29 July 2010 FIRE: Far-ultraviolet Imaging Rocket Experiment: a sounding rocket telescope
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Abstract
FIRE (Far-ultraviolet Imaging Rocket Experiment) is a sounding rocket payload telescope designed to image between 900-1100Å. It is scheduled to launch on January 29th, 2011 from the Poker Flats complex in northern Alaska. For its first flight, it will target G191B2B, a white dwarf calibration source, and M51 (the Whirlpool Galaxy), the science target, to help determine the number of hot, young O stars, as well as the intervening dust attenuation. FIRE primary consists of a single primary mirror coated in silicon carbide, a 2000Å thick indium filter and a micro-channel plate detector coated with rubidium bromide. Combined, these create a passband of 900-1100Å for the system and reject the hydrogen Lyman-α to approximately a factor of 10-4. To ensure that the filter survives the launch, a small vacuum chamber has been built around it to keep the pressure at 10-8 torr or lower.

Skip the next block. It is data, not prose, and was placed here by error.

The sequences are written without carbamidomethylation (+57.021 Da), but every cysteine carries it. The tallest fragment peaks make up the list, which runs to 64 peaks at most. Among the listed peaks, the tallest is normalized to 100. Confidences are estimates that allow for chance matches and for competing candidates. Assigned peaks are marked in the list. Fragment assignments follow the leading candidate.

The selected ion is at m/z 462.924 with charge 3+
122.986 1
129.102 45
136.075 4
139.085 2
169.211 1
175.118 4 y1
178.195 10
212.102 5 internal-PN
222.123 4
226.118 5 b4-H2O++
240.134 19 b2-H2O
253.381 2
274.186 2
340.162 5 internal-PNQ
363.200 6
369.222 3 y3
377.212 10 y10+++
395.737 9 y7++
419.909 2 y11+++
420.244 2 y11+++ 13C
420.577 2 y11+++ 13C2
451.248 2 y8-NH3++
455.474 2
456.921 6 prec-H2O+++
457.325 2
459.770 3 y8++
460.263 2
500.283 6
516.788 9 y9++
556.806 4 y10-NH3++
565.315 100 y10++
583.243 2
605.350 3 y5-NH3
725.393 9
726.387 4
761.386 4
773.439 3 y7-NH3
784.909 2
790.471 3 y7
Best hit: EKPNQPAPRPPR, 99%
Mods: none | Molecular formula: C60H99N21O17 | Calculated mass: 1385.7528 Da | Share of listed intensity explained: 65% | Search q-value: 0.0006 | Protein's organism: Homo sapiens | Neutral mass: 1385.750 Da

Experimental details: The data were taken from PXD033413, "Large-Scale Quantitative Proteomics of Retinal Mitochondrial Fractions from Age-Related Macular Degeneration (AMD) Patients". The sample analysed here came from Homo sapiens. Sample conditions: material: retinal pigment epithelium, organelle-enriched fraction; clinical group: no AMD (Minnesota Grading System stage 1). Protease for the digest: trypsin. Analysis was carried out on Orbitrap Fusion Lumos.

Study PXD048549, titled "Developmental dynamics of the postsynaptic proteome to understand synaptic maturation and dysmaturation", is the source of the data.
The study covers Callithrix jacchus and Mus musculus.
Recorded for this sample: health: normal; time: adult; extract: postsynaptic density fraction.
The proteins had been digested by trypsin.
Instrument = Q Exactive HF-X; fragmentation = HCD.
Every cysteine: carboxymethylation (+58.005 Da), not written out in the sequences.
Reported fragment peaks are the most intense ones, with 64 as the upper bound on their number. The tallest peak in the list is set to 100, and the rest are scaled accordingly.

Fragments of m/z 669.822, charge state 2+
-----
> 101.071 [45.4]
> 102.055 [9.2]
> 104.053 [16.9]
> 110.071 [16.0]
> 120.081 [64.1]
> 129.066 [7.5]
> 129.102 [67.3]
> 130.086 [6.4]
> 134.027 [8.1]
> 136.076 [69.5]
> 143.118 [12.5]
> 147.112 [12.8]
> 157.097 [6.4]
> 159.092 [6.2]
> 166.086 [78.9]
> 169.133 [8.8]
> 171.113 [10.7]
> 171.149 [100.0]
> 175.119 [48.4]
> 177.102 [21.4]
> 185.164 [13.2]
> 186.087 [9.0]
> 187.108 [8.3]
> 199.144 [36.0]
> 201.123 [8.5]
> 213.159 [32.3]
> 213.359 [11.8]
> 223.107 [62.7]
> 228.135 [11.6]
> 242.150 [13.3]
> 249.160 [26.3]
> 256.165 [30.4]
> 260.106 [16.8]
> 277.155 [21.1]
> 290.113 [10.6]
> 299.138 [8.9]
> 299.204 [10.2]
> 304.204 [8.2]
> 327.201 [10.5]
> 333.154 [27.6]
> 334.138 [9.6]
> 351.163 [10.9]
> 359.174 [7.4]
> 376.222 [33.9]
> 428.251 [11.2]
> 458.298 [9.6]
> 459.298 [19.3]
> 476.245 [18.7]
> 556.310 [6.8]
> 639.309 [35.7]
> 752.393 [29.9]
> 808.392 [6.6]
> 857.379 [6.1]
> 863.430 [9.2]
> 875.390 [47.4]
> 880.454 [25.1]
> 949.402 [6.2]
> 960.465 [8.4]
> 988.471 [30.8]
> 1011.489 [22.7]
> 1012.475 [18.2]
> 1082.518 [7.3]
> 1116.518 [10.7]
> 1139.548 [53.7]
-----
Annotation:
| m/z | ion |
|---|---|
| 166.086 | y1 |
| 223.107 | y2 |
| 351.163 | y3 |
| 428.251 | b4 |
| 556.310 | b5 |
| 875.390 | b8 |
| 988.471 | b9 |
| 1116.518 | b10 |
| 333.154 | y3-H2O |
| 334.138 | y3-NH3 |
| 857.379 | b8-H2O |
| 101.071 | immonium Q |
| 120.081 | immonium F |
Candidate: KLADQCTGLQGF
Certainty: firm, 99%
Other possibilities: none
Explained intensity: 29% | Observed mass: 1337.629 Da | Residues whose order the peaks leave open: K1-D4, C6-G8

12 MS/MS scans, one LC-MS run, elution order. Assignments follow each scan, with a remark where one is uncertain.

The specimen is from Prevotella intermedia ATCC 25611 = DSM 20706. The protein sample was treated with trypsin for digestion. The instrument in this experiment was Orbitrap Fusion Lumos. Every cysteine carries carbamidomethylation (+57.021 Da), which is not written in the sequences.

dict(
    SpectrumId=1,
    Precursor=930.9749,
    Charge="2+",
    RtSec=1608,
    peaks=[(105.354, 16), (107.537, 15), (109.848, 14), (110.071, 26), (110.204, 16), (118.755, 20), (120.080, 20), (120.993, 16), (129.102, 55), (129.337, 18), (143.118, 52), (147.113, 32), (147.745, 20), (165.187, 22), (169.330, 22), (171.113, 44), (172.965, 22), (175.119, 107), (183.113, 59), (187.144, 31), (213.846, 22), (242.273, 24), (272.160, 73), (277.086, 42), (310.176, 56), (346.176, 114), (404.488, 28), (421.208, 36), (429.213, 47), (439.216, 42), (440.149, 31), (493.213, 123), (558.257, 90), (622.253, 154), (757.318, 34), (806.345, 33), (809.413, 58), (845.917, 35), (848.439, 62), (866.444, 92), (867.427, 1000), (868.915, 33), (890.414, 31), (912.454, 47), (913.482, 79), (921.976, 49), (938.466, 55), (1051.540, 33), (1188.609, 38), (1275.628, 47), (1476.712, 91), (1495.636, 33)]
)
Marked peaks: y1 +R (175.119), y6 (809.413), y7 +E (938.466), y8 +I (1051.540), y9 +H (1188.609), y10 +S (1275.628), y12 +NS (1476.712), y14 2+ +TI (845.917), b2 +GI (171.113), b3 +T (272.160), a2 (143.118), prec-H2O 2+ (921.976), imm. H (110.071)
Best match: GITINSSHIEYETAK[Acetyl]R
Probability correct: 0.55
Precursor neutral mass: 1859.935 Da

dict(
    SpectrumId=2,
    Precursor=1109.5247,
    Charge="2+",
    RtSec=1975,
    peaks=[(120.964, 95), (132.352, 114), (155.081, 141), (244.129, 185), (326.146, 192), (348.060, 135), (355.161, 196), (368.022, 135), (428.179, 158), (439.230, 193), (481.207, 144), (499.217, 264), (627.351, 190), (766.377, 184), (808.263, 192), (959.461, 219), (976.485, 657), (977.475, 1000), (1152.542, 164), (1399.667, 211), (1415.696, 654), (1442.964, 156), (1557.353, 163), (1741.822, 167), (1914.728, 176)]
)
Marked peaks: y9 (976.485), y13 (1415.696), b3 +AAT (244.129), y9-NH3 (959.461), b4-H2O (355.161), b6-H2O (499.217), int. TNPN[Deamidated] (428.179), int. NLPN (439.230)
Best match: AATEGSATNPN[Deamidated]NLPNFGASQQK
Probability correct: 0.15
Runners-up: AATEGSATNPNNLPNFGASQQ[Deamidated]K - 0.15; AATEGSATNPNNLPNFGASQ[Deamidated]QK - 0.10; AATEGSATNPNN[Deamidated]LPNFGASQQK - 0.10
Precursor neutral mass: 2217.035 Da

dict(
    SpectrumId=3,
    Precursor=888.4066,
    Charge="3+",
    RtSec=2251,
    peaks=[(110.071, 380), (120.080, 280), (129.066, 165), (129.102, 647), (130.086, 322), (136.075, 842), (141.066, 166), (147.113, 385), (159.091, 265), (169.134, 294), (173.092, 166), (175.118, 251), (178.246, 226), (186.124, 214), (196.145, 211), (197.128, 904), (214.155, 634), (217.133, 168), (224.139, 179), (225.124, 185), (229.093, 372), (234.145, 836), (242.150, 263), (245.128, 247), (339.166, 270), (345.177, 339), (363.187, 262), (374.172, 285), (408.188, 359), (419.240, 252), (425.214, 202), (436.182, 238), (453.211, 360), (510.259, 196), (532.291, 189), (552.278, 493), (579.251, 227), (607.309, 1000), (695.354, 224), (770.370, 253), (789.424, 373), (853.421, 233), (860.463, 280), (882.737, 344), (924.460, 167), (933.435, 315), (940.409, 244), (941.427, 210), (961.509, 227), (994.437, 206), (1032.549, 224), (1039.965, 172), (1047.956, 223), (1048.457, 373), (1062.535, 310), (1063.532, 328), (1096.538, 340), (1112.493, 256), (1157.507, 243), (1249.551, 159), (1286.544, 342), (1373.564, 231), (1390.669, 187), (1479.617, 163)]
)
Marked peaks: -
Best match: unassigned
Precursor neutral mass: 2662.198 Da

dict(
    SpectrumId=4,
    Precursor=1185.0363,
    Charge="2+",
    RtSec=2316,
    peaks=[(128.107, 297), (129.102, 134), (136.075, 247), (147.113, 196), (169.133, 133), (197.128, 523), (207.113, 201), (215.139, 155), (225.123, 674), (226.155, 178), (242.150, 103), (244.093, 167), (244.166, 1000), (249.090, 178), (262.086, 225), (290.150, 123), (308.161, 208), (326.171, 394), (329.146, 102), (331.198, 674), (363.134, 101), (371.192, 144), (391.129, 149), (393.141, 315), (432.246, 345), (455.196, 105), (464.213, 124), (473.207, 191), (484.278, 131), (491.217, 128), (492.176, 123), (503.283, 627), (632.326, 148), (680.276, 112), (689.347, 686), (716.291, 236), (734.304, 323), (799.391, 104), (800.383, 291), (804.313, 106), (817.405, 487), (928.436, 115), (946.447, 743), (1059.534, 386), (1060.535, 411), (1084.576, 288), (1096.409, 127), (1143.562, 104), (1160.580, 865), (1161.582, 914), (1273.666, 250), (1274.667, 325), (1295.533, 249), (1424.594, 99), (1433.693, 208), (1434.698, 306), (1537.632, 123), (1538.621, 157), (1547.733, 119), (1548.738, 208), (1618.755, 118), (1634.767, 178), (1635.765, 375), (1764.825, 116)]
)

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Brennan Gantner, Brennan Gantner, James Green, James Green, Matthew Beasley, Matthew Beasley, Robert Kane, Robert Kane, Bruce Lairson, Bruce Lairson, Heidi Lopez, Heidi Lopez, David Grove, David Grove, Joseph Franetic, Joseph Franetic, "FIRE: Far-ultraviolet Imaging Rocket Experiment: a sounding rocket telescope", Proc. SPIE 7732, Space Telescopes and Instrumentation 2010: Ultraviolet to Gamma Ray, 77322F (29 July 2010); doi: 10.1117/12.857288; https://doi.org/10.1117/12.857288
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